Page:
• Paris-Roubaix Challenge 2017. (Images by Jarrad Schwark)
Ever wondered what riding the cobbles of Paris-Roubaix would be like? Jarrad Schwark did and soon found himself in a cauldron of stone and dust.
By
Jarrad Schwark

Source:
Cycling Central
11 Apr - 1:36 PM 

From the comfort of your couch on the other side of the world, I bet you’ve caught yourself thinking – those cobbles in Roubaix look tough but I bet they’re not as bad as they say. I know, I’ve thought the same thing. Well, I can now say from experience, they are.

It’s like nothing else on earth. Bone shattering and soul shaking. The cobbles of the Paris-Roubaix are an unrelenting hell.

Until now I’ve graded the difficulty of a ride by the meters of elevation gained or average seed, but after completing the Paris-Roubaix Challenge, that paradigm has shifted.

I lucked into doing the challenge really. I was planning a trip to Europe with my girlfriend and I did what every red-blooded cyclist does and tried to sneak in a visit to a bike race. I picked Paris-Roubaix. For me, it’s the king of the classics, the one that really gets my blood going and with Australia’s Matthew Hayman winning in 2016, it just felt right.

My girlfriend asked, ‘can’t you ride the cobbles before the pro’s do?’. ‘I’m not sure’, I replied. Sure enough with a frenzied Google search and equally swift application I was signed up for the Paris-Roubaix Challenge.

The organisers of the pro race, ASO, also manage the challenge so that level of professionalism was evident. I was kept well informed (in English) from the very start to the day of the ride. I also opted to hire a bike in favour of lugging my own around Europe for three weeks to only use it once.

The ride is based out of the famous Roubaix Velodrome, which hosts the finish of every edition of the race. I was able to collect my registration and hire the bike all in the same location which made life easy, all while getting in a few sneaky laps of the velodrome.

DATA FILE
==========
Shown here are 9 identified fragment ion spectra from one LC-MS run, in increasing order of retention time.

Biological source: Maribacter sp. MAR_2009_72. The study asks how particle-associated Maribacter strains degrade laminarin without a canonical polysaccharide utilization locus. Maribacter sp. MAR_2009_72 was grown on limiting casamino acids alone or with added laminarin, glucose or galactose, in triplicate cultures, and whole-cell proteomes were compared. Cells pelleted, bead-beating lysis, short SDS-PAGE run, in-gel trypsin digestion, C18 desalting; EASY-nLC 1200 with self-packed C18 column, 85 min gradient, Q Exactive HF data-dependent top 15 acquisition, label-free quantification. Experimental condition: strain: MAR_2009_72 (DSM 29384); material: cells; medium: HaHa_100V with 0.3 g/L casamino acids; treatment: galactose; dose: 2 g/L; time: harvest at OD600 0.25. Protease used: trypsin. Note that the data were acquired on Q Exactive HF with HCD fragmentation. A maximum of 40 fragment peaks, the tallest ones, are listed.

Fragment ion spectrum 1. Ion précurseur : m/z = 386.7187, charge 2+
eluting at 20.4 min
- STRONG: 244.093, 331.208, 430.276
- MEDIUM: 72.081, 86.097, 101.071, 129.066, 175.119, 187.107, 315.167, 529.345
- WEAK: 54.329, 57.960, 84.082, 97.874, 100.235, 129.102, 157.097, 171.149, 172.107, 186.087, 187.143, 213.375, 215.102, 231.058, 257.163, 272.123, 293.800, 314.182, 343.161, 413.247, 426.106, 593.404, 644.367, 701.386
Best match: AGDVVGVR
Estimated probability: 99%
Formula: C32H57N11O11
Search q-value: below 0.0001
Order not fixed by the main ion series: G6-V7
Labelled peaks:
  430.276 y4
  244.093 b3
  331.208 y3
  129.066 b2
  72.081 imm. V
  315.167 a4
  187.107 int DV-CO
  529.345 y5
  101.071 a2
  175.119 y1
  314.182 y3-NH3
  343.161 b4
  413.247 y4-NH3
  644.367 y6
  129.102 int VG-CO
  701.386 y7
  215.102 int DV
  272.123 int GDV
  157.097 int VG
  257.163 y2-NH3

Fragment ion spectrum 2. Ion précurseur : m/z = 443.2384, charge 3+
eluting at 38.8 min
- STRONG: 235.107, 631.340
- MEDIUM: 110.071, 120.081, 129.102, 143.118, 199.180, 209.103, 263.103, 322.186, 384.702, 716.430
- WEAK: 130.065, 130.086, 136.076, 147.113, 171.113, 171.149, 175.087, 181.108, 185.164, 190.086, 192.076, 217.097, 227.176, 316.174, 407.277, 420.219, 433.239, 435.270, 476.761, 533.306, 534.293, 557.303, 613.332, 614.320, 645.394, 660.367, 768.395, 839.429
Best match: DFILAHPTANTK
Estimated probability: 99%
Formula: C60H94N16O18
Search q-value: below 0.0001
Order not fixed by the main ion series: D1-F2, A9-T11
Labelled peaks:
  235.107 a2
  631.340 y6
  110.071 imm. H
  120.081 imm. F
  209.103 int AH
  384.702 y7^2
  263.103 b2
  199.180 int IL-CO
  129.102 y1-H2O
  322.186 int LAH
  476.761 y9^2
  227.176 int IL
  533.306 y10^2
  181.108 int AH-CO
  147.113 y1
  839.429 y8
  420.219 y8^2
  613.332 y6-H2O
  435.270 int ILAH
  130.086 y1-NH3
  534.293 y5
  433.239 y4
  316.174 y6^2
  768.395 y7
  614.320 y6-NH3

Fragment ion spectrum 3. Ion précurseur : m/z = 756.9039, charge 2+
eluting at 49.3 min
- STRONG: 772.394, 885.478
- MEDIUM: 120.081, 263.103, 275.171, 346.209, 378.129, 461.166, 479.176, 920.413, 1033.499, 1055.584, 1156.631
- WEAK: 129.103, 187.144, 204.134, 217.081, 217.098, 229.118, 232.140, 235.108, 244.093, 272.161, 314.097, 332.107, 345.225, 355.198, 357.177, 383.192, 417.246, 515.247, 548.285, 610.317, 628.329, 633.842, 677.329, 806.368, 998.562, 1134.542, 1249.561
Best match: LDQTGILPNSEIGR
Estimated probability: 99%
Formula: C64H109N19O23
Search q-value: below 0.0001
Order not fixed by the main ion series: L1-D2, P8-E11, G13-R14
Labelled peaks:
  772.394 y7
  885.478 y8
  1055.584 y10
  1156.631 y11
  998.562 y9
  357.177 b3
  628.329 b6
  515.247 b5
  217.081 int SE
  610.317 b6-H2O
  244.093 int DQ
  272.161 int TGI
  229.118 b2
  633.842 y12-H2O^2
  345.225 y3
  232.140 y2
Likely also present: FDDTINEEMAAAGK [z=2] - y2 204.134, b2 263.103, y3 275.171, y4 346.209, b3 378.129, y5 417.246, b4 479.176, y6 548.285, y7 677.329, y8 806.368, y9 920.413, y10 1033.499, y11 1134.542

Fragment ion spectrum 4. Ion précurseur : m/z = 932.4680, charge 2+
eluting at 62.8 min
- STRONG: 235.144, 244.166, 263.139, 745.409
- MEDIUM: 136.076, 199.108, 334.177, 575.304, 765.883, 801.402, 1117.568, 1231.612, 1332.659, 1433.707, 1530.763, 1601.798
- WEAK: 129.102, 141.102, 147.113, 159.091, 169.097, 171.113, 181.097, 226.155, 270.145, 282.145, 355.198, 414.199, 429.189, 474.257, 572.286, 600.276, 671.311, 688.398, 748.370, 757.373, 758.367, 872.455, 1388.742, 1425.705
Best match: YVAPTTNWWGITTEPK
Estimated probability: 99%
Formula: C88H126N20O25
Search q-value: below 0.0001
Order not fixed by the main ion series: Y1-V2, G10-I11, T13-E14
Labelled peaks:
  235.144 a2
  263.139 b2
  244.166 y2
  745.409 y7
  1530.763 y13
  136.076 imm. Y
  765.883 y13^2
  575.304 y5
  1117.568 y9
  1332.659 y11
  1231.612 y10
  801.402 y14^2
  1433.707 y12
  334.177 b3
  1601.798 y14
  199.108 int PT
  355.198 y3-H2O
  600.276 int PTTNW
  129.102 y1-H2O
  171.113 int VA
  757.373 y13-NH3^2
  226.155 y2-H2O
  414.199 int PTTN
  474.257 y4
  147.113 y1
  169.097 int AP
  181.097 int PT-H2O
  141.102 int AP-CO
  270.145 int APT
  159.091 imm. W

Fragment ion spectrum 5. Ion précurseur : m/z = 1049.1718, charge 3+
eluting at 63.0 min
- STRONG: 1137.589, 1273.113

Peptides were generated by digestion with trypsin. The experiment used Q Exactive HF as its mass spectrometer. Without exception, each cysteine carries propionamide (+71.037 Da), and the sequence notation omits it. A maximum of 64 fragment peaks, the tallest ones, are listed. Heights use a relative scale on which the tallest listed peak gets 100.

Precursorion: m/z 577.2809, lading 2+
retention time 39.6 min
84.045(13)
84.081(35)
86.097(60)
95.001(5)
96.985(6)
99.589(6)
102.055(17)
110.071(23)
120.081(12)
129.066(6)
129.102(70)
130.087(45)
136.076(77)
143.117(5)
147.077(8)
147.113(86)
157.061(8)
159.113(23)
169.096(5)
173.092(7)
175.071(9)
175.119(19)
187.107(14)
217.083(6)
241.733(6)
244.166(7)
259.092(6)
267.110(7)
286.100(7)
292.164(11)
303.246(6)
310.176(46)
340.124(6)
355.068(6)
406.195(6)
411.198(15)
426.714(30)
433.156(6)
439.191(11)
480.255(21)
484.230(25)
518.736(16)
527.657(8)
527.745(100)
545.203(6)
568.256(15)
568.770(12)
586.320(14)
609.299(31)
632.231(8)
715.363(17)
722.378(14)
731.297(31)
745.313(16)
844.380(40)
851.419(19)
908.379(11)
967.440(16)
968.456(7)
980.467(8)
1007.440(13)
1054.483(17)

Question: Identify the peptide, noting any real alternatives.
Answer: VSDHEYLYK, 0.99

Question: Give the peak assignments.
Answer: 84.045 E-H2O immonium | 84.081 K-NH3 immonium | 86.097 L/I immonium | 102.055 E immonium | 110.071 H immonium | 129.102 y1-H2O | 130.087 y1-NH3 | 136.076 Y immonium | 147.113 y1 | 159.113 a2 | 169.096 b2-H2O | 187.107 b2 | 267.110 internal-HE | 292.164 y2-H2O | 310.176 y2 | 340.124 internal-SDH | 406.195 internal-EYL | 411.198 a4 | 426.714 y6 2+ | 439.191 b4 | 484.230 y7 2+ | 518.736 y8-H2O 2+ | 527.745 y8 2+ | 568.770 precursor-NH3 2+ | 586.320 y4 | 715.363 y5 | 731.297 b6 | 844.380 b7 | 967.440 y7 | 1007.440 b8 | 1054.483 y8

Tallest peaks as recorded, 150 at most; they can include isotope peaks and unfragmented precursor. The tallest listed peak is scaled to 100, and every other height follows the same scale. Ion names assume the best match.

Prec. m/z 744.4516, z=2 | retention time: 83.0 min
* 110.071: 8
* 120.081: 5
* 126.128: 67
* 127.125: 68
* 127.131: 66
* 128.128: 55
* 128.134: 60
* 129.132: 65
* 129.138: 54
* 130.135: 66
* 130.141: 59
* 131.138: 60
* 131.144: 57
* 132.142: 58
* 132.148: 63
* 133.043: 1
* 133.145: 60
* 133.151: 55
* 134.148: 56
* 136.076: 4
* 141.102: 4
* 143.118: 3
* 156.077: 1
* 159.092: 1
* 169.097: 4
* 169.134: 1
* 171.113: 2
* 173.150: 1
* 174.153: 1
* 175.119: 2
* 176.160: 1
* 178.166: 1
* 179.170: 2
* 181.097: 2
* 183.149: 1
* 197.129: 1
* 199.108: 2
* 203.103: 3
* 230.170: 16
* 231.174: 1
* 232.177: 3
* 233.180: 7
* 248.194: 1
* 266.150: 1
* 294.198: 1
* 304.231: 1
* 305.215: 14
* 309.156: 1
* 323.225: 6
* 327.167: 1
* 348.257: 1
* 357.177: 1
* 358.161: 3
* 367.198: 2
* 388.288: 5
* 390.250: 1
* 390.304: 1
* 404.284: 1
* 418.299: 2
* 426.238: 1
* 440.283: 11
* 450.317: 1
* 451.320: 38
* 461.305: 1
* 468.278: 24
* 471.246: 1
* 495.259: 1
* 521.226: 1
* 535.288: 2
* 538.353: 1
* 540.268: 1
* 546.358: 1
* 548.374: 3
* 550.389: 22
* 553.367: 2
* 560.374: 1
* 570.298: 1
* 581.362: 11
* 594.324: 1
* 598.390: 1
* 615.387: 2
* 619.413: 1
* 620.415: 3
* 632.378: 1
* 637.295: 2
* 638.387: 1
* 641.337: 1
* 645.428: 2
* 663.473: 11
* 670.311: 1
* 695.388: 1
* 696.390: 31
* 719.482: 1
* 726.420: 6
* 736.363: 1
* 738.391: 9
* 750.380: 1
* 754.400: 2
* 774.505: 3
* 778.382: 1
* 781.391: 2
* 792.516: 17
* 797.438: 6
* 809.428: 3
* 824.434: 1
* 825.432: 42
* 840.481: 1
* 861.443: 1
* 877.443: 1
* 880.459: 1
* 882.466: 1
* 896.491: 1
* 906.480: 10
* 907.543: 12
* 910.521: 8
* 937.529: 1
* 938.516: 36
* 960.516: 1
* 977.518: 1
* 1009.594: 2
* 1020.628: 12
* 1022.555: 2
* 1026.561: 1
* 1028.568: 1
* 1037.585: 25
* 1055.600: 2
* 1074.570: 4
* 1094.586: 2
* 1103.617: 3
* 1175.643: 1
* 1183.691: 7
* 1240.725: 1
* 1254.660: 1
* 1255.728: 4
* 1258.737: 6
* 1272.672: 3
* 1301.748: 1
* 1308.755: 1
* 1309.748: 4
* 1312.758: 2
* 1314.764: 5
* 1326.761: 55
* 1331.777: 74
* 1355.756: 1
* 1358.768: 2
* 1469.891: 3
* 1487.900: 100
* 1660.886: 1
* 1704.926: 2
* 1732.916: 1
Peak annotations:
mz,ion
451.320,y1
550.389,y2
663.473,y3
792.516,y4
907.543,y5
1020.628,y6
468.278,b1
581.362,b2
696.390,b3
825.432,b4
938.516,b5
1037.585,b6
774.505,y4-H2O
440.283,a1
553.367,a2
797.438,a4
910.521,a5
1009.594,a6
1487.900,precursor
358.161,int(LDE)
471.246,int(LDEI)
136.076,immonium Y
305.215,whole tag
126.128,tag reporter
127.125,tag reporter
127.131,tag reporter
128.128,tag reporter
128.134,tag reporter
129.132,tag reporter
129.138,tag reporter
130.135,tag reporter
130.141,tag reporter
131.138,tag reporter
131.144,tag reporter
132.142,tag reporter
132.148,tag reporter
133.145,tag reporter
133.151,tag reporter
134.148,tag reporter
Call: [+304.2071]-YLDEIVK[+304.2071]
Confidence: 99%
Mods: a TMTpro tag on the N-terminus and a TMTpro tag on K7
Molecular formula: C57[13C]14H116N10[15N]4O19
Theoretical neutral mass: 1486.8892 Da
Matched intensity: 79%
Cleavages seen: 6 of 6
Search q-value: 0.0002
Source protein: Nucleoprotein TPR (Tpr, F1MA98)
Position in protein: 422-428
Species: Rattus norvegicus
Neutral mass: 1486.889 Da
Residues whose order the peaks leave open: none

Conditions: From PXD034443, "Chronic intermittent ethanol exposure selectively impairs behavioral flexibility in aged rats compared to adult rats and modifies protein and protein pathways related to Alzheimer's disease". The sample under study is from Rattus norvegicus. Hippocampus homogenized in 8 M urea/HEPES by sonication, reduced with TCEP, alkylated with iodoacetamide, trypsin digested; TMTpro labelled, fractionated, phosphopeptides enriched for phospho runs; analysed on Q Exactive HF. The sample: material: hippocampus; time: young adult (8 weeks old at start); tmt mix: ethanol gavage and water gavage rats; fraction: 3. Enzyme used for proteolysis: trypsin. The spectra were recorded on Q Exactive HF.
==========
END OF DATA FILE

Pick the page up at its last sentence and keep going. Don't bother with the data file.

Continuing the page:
There are three courses on offer, 70km, 145km and 172km. All courses take in some of the iconic cobbles, but only the 172km version takes you through all 29 secteur de pavé. So naturally, I chose that one.

At the start line the temperature was a bleak 4 degrees and I’d never felt more like a fish out of water when I looked around and saw the Belgian and French riders with bare arms and legs. I was wearing every piece of cycling kit I own, plus a pair of borrowed gloves and I was still freezing!

That feeling of being out of my depth was further cemented on the first cobbled section, Troisvilles à Inchy. I felt like everyone was passing me as I bounced along trying to remember every bit of advice anyone gave me about riding the pavé, but none of it mattered. You just have to go for it and try everything until you get it right.

As I went through the subsequent sectors I tried going fast and I tried going slow. I tried high gears, I tried low gears. I tried every hand position you can think of. After all that I discovered the big secret about making the cobbles easier. You can't. All you can do is smile until you get to the end and then rinse and repeat for the next section. Because if you don’t smile, the cobbles will beat you.

As I write this, I’m not sure the magnitude of the ride has truly sunk in. It was really something special. These are the very same roads the likes of Bernard Hinault, Eddy Merckx and Roger De’Vlaminck rode on and the same ones that the next day Tom Boonen would attempt to make history by winning a fifth Paris-Roubaix.

Approaching the Trouée d'Arenberg (Arenberg Forrest) I just had to stop and take it in. The sight of the trees being split by this brutal section of cobbled road just sent shivers down my spine. This road has been decisive or even just plain destructive in so many editions of the race. And it sure lived up to expectations, with nowhere to escape its 2.4kms of hell on wheels.

Finishing the final tough section, Carrefour de l'Arbre, the organisers were kind enough to place a photographer at the end to capture all the jaw-rattling goodness. From here it was an easy albeit ginger ride into the Roubaix Velodrome for a hero-style welcome. Friends and family were there to welcome riders but instead of the famous cobblestone trophy, riders were greeted with beers and burgers.

Riding Paris-Roubaix is a once in a lifetime experience. For fans of the cobbled classics, it is a must. You cannot truly appreciate what the pros are going through until you have done it yourself.